Anderson–Hynes pyeloplasty: are we all really on the same page?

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Abstract

Background:

The Anderson–Hynes pyeloplasty (AHP) is a surgical technique used in the management of pelvi-ureteric junction obstruction. This operation has been performed for over six decades and has etched its name in the annals of urology. But are we all really referring to the same procedure?

Methods:

A systematic review of the Ovid MEDLINE(R) and Ovid OLDMEDLINE(R) database from 1946 to 20 June 2014 was performed for the terms ‘Anderson and Hynes’ and ‘Anderson–Hynes’, with later restriction to the title of journal article. Each respective author's descriptive images (figures/photographic) of technique performed was compared with the original procedure. Non-English figure legends were translated using online translational tools.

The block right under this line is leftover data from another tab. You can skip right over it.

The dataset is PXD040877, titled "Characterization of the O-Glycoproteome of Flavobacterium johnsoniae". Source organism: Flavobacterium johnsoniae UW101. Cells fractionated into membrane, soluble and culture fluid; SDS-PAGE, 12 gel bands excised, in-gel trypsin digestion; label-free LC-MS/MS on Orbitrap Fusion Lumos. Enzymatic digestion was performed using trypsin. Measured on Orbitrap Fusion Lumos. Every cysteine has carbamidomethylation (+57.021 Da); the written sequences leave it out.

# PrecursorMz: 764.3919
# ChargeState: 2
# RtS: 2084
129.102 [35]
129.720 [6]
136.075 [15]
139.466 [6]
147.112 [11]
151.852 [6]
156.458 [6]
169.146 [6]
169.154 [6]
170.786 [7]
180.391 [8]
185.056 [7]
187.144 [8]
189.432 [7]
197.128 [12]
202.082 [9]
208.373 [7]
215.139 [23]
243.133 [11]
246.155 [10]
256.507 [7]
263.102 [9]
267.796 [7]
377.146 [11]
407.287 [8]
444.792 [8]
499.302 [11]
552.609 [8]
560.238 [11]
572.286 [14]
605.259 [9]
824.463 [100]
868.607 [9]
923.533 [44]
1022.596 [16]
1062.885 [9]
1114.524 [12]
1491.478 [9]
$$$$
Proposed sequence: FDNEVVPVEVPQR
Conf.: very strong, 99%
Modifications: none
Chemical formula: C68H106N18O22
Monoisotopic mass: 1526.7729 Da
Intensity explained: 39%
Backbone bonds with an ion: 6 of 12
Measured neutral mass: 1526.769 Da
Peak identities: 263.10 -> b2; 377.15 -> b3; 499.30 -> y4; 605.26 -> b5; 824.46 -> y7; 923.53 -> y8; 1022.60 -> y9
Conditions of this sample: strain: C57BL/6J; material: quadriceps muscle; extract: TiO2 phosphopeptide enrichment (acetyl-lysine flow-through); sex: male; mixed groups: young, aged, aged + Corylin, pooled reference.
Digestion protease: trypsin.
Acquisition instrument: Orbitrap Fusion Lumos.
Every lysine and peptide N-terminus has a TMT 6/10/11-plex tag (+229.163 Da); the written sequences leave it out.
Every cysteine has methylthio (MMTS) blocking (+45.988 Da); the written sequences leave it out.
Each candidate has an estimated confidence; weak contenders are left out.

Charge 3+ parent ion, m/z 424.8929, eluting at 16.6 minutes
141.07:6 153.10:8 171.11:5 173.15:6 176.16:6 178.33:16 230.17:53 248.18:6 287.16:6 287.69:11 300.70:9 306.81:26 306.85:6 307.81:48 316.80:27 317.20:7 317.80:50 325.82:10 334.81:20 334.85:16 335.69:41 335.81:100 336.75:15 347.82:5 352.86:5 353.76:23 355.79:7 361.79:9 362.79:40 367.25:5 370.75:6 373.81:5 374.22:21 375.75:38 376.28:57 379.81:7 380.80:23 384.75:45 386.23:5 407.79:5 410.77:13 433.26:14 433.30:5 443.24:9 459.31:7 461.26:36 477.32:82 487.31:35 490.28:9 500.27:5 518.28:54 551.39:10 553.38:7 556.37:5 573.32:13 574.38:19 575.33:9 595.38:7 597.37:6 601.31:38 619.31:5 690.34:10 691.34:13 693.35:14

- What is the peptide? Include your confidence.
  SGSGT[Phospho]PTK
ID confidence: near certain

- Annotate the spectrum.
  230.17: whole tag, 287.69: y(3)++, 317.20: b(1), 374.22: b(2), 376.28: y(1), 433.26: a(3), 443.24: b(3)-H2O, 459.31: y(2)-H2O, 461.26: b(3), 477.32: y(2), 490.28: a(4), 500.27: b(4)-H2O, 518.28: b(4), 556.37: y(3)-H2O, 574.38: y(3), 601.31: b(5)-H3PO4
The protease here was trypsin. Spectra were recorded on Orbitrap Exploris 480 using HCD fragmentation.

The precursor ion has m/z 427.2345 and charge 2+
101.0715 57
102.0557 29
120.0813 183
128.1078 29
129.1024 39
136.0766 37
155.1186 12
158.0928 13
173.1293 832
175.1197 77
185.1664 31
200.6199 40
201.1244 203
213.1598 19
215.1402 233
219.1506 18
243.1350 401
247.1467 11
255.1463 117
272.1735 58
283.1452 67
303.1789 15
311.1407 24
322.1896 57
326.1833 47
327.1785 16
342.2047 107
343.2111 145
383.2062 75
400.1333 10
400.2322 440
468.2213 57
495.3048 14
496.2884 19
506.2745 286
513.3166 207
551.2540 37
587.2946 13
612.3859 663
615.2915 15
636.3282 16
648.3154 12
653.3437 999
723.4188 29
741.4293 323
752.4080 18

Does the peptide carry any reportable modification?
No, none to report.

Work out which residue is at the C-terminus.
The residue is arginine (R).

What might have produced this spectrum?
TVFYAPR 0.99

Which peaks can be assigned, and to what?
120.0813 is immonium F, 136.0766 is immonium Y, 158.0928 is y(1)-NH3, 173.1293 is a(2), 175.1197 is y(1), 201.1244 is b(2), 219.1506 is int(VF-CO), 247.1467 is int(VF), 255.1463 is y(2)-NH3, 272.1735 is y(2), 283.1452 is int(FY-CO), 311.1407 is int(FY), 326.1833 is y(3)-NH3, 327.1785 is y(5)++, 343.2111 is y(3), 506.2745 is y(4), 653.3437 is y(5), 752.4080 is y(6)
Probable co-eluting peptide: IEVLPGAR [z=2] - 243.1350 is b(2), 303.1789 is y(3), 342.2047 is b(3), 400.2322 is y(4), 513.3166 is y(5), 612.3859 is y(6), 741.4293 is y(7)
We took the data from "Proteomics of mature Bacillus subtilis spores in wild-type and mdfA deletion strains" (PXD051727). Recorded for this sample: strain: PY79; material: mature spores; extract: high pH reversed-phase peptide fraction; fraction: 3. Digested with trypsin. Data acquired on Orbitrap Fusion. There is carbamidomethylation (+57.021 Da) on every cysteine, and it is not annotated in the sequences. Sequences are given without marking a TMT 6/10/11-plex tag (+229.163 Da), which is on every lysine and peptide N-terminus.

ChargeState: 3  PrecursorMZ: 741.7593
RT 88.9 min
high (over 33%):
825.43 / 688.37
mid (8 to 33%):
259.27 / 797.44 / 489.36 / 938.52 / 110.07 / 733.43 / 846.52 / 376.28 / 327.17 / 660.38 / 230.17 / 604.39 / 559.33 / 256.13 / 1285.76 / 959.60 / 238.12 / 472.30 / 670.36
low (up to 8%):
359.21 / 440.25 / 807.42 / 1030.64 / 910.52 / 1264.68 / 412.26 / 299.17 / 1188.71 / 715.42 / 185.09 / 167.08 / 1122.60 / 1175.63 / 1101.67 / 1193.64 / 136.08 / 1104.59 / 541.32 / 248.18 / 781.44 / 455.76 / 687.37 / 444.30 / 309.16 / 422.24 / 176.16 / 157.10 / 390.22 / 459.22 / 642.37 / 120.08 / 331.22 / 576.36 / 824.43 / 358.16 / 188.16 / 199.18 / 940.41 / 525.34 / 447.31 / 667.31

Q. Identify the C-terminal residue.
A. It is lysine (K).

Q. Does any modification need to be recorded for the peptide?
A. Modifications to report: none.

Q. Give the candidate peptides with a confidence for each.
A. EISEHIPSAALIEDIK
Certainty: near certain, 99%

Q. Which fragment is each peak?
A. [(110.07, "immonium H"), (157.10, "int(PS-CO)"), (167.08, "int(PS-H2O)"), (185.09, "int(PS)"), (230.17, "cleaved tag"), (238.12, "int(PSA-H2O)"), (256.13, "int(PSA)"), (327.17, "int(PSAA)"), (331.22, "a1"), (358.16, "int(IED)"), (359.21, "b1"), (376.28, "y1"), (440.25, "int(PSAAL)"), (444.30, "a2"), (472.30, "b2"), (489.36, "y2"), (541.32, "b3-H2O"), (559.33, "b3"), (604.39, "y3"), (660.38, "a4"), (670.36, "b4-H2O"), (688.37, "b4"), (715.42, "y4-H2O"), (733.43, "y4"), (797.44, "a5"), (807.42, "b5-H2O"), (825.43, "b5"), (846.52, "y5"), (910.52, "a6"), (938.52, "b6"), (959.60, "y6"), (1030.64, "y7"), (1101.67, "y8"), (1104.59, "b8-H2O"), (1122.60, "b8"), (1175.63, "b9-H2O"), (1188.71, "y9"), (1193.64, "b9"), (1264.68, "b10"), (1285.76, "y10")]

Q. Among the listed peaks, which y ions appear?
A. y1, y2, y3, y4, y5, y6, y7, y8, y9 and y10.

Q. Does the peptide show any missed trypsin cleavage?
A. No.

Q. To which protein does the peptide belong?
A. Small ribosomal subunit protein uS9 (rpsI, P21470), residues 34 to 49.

Results:

In total, 242 articles were retrieved. Streamlining this search to articles with the above search terms restricted to article title revealed 58 (34 English/24 non-English) articles. Only 29/58 papers had referenced the original procedure. Operative images were present in 17/58 of the articles claiming to have performed the AHP. Within these papers, only 7/17 articles depicted both the L-shaped cut and pelvic flap. Diverse variations were observed in the remainder 10/17 articles. This was a worldwide phenomenon, observed more commonly in recent decades and when minimally invasive techniques were used.

Conclusion:

The AHP is often not performed as was originally described. Over the decades, surgeons have unknowingly attributed variations to this procedure. Based on this review, a novel ‘geometric classification’ system has been proposed to better define the dismembered pyeloplasty.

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